Carl Hinze

Carl Hinze

It was the week before Chinese New Year. The financial year had ended weeks earlier and unpaid invoices had made a dent in the annual performance of the small family business.

For months, the foreign husband, a co-owner of the business, tried to reason with the clients, appealing to their better nature, reminding them of their earlier praise for the work done. When his appeals met with silence, he upped the ante. He sent stern emails, stating that he would get lawyers involved if the bills remained unpaid. When these emails went unanswered, his wife finally ran out of patience with her husband’s tactics and told him it was time to try the Chinese way; she knew better than him that a China problem required a China solution.

She purchased a batch of tablet devices, carefully wrapped them in red paper and delivered them to the children of the chairmen of the clients who had failed to pay.  Within a couple of days, last year’s unpaid bills had been paid and the husband and wife could truly celebrate the new year. There was no need for thank you notes or cards, no need for lawyer’s letters or telephone demands, no need to instruct debt collectors. No mention of the gifts was made by either side and it was not long before several of those clients were seeking support from the business on new projects.

Through this experience, the foreign husband learned what the “Chinese way” really means. This is not to say that Chinese clients have a monopoly on failing to pay professional fees, unfortunately, this can happen anywhere. The situation faced by this family business is, however, a reminder of how situational ethics affect the way things are done in China. “Situational ethics” has been described as a flexible standard of thought and behaviour that is based on the circumstances at hand, real or imagined, instead of being based on universal principles.

Situational ethics vs logical ethics

The husband, who was raised and educated within a Western logic and ethics context, found it difficult to understand that his wife’s way was the best means to a positive end. The wife, who was raised and educated with a strong understanding of traditional Chinese situational ethics, realised that she had a lot of leeway in what to regard as an acceptable or unacceptable solution to their problem.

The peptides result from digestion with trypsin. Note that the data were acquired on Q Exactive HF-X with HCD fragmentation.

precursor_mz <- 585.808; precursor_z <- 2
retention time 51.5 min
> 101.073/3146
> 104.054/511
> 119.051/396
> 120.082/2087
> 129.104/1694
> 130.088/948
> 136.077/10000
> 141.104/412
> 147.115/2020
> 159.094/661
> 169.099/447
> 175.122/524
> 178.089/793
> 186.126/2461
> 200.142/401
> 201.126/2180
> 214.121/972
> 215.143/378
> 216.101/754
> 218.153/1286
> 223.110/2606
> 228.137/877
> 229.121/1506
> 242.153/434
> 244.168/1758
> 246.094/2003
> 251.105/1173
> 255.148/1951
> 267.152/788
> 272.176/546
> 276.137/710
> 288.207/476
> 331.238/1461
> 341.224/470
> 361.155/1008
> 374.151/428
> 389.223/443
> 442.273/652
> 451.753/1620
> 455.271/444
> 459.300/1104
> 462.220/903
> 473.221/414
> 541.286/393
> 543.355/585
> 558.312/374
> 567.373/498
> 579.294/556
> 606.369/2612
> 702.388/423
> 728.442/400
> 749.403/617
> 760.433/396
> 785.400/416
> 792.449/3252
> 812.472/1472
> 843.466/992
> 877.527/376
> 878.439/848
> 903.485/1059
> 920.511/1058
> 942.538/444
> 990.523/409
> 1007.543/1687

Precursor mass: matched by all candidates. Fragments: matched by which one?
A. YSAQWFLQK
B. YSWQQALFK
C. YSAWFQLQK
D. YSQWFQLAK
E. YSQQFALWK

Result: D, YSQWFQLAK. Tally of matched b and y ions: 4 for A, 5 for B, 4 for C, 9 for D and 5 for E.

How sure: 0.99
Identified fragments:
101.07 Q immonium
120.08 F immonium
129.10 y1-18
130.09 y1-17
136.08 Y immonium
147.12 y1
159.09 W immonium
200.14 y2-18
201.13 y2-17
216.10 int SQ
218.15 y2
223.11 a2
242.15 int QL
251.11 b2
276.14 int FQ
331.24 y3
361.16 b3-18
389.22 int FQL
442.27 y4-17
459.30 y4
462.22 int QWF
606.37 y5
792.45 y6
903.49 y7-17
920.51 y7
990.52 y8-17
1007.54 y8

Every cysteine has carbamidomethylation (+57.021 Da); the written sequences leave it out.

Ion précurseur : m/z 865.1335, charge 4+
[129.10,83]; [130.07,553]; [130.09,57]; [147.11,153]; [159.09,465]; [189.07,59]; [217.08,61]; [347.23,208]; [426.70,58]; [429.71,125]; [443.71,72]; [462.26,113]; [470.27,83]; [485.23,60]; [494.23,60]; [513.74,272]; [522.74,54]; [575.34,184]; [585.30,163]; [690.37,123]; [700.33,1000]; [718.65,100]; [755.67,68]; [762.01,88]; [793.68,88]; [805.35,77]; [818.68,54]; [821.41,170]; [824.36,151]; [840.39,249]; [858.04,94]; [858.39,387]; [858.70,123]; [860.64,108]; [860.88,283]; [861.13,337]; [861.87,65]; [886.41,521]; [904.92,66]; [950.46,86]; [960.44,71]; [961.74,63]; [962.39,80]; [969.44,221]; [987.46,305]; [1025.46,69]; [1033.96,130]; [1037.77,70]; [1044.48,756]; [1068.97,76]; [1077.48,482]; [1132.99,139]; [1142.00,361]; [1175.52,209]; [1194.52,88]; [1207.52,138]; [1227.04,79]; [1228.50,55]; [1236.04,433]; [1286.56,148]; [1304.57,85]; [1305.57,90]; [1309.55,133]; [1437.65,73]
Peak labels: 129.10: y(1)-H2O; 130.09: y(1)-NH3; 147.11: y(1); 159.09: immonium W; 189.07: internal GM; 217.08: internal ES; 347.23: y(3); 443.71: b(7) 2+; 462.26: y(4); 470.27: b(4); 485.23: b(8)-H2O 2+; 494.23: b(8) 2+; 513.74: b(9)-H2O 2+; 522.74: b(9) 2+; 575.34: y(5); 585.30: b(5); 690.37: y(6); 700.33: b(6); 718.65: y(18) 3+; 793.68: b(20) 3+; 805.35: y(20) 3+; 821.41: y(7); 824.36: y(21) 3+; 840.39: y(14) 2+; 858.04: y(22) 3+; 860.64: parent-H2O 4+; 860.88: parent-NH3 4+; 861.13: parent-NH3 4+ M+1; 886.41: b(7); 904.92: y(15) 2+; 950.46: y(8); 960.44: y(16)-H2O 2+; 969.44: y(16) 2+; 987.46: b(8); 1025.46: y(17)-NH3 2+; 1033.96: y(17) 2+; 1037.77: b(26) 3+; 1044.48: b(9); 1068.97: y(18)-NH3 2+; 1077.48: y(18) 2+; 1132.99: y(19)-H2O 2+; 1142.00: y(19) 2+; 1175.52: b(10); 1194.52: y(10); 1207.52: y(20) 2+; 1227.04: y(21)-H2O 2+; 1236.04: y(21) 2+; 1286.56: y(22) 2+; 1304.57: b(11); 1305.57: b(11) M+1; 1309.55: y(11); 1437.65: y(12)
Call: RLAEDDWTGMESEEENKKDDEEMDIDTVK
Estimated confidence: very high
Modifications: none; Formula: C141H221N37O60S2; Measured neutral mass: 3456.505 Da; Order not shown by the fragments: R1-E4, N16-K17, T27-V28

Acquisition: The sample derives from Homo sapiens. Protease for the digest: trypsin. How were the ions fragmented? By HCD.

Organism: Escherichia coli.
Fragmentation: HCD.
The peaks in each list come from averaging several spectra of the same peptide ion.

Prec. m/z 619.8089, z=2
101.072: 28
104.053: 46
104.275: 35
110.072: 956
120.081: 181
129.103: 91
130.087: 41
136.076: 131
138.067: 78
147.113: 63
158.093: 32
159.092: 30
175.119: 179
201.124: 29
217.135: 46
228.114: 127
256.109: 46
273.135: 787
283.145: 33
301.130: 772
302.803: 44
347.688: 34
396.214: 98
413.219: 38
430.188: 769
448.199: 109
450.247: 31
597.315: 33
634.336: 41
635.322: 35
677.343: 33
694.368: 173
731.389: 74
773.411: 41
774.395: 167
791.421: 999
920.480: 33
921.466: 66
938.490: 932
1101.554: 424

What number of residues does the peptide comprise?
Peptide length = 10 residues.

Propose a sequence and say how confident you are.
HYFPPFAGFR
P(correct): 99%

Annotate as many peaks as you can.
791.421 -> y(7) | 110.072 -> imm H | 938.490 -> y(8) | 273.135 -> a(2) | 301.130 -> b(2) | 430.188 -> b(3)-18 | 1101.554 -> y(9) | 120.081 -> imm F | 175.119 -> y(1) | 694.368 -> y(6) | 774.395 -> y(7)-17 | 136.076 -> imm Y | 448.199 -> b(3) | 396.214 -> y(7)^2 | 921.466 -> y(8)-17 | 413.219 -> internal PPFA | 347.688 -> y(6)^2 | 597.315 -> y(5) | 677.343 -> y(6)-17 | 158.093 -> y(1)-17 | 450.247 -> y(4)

As experts have explained, the Chinese preference for, and use of, situational ethics is a product of China’s past, when individuals did not have absolute rights that were protected either by law or even by custom (see the February issue of the AFN newsletter). Throughout Chinese history, individuals were subject to the arbitrary rule of their superiors, who included family members and government officials at all levels.

For the husband, logical argument and a satisfied customer should have translated into payment of the agreed professional fees. And if logic and reason could not prevail, surely the law would step in to solve the matter. But at what cost?

Considering “face” and cultivating social reciprocity

The wife knew that she needed to cultivate bao (“social reciprocity”) because, even if the law did provide a framework for business transactions, relationships of all kinds in China–business, personal, political–must be based on trade-offs of one kind or another. What if the husband did manage to obtain payment of the fees through sending out a lawyer’s letter or using the services of a debt collector? The relationship with the client would be harmed, perhaps irreparably. The wife knew it was far more effective to use the situation to further develop the relationship.

This is not an isolated event. Western business people’s perspectives of gift-giving are substantially determined by Western laws and corporate rules. Chinese views, however, are determined primarily by a complex and sophisticated social philosophy of relationships. Gift-giving is related to respect, mianzi (“face”), group membership, reciprocity, status and long-term relationships. The art of gift-giving is just one of the innumerable proprietary rules of interpersonal behaviour, the origins of which go back thousands of years and are central to Chinese culture.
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Letter from the Editor, May 2014